Tuhin A Sinha is among the best-selling authors in India, a columnist and a screenwriter.
Starting in 2006 with his first book, That Thing Called Love, an unconventional romance set in a Mumbai monsoon, Tuhin has written five novels. They include The Captain (formerly 22 Yards), Of Love And Politics, The Edge of Desire and The Edge Of Power.
Tuhin is acknowledged among the most prolific Indian writers with a maverick knack to experiment with new genres. While his first book was an offbeat romance, The Captain was a cricket thriller that explored the underbelly of modern cricket. Of Love And Politics was a political thriller. His last two books which comprise the Edge series can be called socio-political thrillers with a strong feminist skew.
Tuhin is a screenwriter of several popular TV shows, the most noteworthy being Yeh Rishta Kya Kehlata Hai on Star Plus.
Apart from his fiction novels and scripts, Tuhin is a keen political observer. His columns on Indian politics appear regularly in India’s leading dailies. Tuhin has a regular blog on ibnlive.com. He also appears frequently on news channels on discussions around politics and cricket.
The ever increasing divide between the Government and the Civil Society is bound to undo the country's achievements. Sadly, neither of the three - the Government, the Civil Society Representatives and the Opposition can escape responsibility for this colossal mess.
From Anna Hazare's fast in April which led to Civil Society representatives being incorporated into the Drafting Committee of the Lokpal Bill, to the vituperative outbursts which both sides have lately been indulging in, time indeed has come a full circle in a span of just two months. Any consensus between the two sides appears unlikely; Anna is determined to embark on another fast; the government remains as indifferent while the Opposition has been relegated to being a mere spectator in the entire drama. The present situation of hopelessness has all the ingredients of snowballing into a law and order problem. The government itself is capable of triggering off such an eventuality if it again chooses to act in haste as it did in the case of Baba Ramdev. As for the protestors, it may not be too long before they answer one of Gandhi's calling: "Civil disobedience becomes a sacred duty when the state becomes lawless or corrupt."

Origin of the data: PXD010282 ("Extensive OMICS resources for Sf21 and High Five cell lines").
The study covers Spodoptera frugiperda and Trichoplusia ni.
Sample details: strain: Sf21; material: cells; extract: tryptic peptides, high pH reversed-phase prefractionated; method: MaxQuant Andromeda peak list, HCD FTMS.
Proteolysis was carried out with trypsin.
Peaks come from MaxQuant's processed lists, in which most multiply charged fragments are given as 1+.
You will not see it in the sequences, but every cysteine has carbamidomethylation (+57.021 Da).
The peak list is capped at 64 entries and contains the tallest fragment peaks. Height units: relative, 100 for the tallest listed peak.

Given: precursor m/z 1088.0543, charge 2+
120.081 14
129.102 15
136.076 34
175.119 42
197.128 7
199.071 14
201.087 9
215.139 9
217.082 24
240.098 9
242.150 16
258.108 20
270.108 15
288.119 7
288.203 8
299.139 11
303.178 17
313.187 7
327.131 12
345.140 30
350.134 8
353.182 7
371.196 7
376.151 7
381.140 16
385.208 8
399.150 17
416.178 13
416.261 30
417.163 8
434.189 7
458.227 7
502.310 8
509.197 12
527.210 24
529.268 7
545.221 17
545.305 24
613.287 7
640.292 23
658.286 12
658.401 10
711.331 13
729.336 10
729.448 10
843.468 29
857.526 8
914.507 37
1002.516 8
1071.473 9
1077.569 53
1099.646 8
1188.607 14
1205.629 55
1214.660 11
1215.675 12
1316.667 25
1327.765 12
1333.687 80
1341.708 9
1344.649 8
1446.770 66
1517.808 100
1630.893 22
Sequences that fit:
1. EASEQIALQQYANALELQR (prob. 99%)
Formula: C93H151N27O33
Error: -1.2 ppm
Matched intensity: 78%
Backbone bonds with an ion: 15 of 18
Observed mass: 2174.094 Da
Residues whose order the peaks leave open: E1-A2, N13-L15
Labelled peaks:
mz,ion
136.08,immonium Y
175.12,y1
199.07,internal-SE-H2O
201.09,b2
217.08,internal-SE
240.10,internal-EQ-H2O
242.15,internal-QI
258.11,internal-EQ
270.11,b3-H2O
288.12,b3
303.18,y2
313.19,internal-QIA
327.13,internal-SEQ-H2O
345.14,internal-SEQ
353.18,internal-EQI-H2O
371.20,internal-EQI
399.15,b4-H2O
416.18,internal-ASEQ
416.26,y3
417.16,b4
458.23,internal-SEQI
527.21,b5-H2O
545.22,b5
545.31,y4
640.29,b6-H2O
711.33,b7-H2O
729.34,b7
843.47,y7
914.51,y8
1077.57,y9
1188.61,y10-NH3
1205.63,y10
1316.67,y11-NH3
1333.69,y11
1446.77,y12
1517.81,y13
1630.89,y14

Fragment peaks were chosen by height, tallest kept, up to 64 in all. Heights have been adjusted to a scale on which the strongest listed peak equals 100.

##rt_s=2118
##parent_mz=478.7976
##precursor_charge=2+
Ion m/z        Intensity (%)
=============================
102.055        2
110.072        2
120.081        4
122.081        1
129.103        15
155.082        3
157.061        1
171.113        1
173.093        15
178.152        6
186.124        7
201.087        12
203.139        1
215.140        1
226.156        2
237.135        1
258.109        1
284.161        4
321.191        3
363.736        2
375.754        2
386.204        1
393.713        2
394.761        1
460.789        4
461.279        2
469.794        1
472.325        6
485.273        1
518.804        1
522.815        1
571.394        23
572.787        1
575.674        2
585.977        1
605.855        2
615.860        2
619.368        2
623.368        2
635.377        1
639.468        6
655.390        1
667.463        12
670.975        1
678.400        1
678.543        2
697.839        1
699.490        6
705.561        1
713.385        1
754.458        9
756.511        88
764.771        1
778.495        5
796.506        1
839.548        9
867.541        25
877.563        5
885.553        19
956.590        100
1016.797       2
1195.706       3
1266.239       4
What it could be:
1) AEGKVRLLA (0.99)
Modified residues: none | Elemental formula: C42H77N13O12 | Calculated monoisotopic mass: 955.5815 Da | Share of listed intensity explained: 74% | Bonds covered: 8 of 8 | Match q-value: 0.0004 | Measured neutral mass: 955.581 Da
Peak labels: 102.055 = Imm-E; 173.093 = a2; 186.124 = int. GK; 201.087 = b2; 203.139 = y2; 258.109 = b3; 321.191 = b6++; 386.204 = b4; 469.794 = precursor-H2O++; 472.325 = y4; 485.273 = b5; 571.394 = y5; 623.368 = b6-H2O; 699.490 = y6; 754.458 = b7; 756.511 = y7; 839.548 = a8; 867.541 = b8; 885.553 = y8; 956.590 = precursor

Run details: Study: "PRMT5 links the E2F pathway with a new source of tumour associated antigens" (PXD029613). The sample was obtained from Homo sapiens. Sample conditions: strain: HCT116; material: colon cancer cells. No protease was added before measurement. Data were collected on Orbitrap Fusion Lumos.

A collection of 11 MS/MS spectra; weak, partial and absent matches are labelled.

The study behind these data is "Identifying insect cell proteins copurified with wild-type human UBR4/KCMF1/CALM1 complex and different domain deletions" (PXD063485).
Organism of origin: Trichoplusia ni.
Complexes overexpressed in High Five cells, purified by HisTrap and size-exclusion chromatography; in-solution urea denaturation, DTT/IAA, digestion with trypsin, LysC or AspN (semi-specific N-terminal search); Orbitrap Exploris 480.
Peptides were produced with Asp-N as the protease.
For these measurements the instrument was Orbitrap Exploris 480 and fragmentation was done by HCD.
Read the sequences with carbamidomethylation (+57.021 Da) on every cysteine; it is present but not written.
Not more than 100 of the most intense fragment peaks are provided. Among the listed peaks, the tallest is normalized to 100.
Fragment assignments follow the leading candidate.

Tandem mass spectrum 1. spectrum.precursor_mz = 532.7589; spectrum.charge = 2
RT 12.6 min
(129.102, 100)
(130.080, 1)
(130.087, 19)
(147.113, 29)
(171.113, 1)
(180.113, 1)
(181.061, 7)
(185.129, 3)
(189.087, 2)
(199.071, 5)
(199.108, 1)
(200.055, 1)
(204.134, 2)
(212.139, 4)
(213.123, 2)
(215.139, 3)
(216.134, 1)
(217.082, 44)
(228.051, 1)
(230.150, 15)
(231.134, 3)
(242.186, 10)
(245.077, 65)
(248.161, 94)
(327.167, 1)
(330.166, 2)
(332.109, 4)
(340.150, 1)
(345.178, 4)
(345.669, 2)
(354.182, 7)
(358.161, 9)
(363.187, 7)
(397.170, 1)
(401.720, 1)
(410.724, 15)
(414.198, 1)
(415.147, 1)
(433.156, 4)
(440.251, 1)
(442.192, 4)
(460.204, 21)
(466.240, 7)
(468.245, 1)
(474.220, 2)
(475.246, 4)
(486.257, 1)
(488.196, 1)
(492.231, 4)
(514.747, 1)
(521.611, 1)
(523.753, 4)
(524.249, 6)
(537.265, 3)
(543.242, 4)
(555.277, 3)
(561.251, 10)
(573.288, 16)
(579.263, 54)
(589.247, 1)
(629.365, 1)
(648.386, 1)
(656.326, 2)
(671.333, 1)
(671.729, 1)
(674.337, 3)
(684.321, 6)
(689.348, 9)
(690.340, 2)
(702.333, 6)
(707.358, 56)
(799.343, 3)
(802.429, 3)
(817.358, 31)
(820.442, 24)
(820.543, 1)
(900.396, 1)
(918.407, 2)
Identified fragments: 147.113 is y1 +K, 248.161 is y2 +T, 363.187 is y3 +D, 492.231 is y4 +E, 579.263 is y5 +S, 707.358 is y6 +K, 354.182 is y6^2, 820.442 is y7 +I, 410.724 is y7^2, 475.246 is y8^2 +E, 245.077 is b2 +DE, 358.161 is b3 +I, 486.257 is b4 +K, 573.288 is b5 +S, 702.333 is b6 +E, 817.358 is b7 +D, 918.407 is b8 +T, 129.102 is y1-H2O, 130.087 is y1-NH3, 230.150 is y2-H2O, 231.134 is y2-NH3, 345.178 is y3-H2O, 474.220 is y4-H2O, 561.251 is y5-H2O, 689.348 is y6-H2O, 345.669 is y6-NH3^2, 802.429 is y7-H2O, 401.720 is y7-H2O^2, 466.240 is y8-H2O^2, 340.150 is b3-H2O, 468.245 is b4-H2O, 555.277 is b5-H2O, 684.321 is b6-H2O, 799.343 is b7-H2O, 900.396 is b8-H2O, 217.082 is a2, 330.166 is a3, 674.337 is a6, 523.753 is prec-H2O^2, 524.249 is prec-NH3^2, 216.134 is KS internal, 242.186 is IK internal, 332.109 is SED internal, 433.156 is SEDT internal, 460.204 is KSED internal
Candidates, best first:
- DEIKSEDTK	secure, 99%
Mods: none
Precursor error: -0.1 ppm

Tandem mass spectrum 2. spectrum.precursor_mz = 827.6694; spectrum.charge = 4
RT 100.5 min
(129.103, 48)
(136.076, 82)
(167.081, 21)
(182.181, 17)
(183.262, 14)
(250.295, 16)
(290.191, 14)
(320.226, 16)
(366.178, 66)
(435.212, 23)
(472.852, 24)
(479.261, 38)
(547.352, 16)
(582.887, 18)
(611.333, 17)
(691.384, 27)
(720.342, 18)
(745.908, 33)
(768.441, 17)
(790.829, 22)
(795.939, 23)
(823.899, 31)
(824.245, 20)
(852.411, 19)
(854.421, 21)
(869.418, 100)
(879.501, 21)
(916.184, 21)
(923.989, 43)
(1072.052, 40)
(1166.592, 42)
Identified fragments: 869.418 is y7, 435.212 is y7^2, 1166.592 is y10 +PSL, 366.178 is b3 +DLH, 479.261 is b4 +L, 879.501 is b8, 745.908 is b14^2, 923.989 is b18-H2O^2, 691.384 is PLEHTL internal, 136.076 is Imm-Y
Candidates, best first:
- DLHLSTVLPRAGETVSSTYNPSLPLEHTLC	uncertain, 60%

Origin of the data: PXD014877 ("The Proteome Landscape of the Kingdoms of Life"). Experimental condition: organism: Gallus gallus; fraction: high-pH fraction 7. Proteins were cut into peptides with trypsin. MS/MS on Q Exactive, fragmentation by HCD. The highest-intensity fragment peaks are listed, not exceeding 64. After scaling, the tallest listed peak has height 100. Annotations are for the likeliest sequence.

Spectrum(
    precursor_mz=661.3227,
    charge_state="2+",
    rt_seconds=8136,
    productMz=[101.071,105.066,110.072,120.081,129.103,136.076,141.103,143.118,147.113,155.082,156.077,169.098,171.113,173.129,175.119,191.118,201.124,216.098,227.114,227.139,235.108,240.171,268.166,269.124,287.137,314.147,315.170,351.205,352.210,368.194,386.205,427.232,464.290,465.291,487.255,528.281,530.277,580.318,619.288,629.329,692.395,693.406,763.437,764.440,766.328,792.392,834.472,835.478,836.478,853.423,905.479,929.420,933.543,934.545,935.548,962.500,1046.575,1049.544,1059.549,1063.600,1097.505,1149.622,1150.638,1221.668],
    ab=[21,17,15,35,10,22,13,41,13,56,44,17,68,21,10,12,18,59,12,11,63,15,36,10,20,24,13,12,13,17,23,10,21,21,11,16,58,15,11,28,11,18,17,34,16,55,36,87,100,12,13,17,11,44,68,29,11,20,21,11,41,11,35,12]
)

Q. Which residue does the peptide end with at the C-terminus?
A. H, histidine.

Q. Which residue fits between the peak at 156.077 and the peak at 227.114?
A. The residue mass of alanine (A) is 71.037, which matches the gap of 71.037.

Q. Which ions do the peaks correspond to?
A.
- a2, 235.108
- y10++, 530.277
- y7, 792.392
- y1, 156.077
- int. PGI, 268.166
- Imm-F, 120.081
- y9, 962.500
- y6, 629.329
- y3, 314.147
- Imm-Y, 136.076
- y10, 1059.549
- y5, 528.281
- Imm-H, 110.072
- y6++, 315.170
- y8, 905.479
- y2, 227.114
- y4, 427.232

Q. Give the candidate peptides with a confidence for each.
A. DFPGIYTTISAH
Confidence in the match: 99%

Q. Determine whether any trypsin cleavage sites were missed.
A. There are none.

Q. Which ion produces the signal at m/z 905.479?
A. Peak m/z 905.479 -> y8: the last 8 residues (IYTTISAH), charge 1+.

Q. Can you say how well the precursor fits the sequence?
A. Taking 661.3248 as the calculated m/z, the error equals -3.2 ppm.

There are two previous occasions when independent India has had to grapple with such despondency. The first was in the mid-seventies in the run-up to and during Emergency. The second was in 1990 when the agitation against the implementation of Mandal Commission recommendations coincided with the Ayodhya movement leading to chaos and anarchy. Fortunately In the last two decades since, India has made massive progress as an economic power. However, the present situation threatens to undo India's achievements by taking her back a few decades.
Just who is responsible for this mess?
A fair assessment of the situation would reveal that all three - the Government, the Civil Society representatives and the Opposition are to blame for the present imbroglio, the biggest culprit of course being the government and the Congress party whose incompetence is indescribable.